BCBHAS President, Silvia Mangue “The Importance of Including Black History in B.C. Curriculum and Heritage Programming” “… when we understand history and its subjects, we are better equipped to write laws and policies that are more equitable and just for all of us.” Read the article
British Columbia Resources
This BC Black History Timeline covers events in B.C. as well as some significant events in Canada, the United States and/or globally that had/is having an effect on Black settlement in BC and the experiences of Blacks in BC. The first settlers arrived in April 1858; however the first entry in the timeline is August 1, 1834 when slavery was abolished in the British Empire which included Canada.
Explore the timeline
“BC Black Pioneers: Influencing The Vision of Canada“ This BILINGUAL exhibit, designed and developed by BC Black History Awareness Society with investment from Digital Museums Canada, tells the story of the Black Pioneers who came to British Columbia starting around 1858. It includes 20 short stories, some with videos and more than 80 archival images and materials. Visit
“Challenging ‘Racist’ British Columbia: 150 Years and Counting”
Examines the historical thread of racism and how it connects to the racism that is ongoing. Individuals, educators, and policymakers can use this to amplify the diversity of voices and experiences in our movement and pathway forward. Co-authored by activists & scholars from diverse communities, this resource will assist anti-racist educators, teachers, scholars, and policymakers. Teachers Corner includes glossary, pre/post chapter questions and links to other resources. Enhanced Digital Edition and Videos
Canadian and other Province resources
Black History in Canada: This guide (pdf) explores events and personalities in Black Canadian history through discussion and interactive activities.
Explore 5 Canadian stations of the Underground Railroad with CBC KIDS.
Black History timeline for Canada beginning in the 1600’s. “Black history did not begin in recent times in Canada, but in ancient times in Africa. People connected by their common African history and ancestry have created Black history here.” The first recorded person of African Heritage to come to what is now Canada, arrived in 1604. His name is Mathieu Da Costa who arrived with the French explorer Samuel de Champlain. Explore the timeline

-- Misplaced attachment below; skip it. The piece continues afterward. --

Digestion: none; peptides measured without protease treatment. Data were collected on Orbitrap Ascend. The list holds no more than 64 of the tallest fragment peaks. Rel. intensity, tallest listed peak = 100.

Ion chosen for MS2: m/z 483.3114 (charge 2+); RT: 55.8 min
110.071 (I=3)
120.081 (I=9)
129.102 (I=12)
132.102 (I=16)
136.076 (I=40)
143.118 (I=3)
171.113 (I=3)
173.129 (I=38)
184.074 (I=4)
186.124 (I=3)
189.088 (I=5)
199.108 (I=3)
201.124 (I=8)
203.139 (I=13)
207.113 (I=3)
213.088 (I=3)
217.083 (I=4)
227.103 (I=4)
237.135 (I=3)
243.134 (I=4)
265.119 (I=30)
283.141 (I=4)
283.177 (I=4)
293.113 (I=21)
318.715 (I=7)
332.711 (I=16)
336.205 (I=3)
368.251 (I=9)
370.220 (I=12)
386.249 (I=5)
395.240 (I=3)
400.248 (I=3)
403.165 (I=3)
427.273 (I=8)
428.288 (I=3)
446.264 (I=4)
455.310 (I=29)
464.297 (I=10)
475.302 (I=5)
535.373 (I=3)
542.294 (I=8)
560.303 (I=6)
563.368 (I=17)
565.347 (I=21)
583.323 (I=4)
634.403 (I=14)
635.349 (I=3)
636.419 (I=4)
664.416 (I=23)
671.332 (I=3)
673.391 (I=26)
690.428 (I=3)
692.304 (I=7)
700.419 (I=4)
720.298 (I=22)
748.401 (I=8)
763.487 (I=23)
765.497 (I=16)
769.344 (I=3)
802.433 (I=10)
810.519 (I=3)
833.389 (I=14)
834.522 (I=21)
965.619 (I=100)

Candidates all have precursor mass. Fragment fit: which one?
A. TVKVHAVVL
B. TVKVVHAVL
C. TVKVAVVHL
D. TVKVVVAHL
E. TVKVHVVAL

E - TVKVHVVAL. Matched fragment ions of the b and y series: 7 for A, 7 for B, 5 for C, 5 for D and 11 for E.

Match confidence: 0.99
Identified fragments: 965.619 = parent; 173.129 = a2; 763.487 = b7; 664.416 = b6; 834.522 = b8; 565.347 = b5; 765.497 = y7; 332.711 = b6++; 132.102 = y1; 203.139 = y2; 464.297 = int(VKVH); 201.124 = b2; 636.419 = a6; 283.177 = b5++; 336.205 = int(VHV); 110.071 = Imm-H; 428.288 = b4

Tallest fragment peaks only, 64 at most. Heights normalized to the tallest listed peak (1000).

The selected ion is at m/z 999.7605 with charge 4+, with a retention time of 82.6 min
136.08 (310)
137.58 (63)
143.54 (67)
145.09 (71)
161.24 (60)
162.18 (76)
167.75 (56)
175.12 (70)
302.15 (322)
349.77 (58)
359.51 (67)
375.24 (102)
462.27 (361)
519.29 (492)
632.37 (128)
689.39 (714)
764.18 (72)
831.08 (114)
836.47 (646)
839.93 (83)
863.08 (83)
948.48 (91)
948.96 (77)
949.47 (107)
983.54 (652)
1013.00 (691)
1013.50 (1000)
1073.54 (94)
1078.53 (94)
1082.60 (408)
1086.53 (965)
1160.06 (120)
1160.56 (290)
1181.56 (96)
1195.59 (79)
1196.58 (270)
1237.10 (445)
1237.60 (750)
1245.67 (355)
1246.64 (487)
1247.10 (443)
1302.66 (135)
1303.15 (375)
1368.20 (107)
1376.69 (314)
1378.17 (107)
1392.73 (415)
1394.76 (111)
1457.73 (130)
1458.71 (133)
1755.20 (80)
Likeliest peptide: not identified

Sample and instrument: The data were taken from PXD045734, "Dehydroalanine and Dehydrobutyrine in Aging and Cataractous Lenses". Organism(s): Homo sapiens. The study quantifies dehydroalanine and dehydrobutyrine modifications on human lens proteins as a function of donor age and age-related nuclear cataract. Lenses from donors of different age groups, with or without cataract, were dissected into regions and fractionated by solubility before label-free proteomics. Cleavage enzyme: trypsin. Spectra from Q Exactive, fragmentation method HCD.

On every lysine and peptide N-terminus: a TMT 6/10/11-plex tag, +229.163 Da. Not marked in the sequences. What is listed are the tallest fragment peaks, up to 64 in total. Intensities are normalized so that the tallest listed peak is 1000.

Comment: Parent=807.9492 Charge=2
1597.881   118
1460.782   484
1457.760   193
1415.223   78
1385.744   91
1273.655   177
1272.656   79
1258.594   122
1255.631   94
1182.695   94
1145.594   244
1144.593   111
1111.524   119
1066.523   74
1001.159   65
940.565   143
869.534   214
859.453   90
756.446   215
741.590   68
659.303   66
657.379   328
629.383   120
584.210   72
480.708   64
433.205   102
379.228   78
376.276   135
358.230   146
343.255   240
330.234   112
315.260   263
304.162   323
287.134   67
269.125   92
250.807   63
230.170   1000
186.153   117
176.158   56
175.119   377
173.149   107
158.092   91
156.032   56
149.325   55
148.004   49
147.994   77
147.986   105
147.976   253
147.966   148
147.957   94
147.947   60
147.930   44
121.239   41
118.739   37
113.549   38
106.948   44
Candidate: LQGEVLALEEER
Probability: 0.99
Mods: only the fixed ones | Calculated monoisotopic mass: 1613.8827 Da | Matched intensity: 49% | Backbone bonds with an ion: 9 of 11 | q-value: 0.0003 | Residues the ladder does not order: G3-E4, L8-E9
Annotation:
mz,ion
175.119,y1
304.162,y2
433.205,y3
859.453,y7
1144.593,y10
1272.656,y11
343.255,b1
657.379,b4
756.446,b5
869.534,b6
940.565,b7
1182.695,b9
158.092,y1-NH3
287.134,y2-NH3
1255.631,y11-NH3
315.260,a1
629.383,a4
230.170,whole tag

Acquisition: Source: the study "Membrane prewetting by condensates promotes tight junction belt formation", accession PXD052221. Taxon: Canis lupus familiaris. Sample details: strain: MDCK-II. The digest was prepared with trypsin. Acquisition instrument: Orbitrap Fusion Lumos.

Ontario: Teaching African-Canadian history: The goal of this site is “to share resources and provide support to educators striving to include the African Canadian experience across the curriculum with the aim of enriching the learning experiences of all students in the classroom.” The site is maintained by Natasha Henry, the president of the Ontario Black History Society. She is an educator, historian, and curriculum consultant, specializing in the development of learning materials that focus on the African Diasporic experience.
Nova Scotia: Education and Early Childhood Development, African Canadian Services Branch (ACSB): Dedicated to collaborating across the Department of Education and Early Childhood Development (EECD) with students, parents, families, community, education partners, and stakeholders to build a Nova Scotian education system that is equitable, culturally responsive, and a safe learning environment. Visit the site.
The ACSB was established in February of 1996 to implement the Department’s response to the Black Learners Advisory Committee (BLAC) BLAC Report on Education Some of the areas covered in the report include cultural education and self esteem, under-representation of Black teachers and administrators, need for multi-culturalism/anti-racist policies, learning-teaching resources, teacher education and professional development, school discipline, community and parent involvement. There are 120 recommendations.
def·i·ni·tion (noun) a statement of the exact meaning of a word
What does Anti-Black Racism mean? Is prejudice and racism the same? The Canadian Race Relations Foundation maintains a glossary with definitions of key concepts relevant to race relations, the promotion of Canadian identity, belonging and the mutuality of citizenship rights and responsibilities. We’ve selected some of the CRRF definitions that you will find here and a link to their complete glossary.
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.Online, At Home: Photos by August de Richelieu from Pexels
.Classroom: Photo By CDC, Unsplash
.Children with Backpacks: Note Thanun, Unspash
.BC Black History Timeline ©BC Black History Awareness Society
.DMC Home Page: Images courtesy of City of Victoria Archives, Royal BC Museum and Archives, Salt Spring Island Archives, Collage designed by Beth Cruise, BC Black History Awareness Society
.Challenging ‘Racist’ BC: The book and its cover were designed by John Endo Greenaway using the painting Flight Through the Four Winds by Master Carver Ahtsik-sta Qwayachiik (Sanford Williams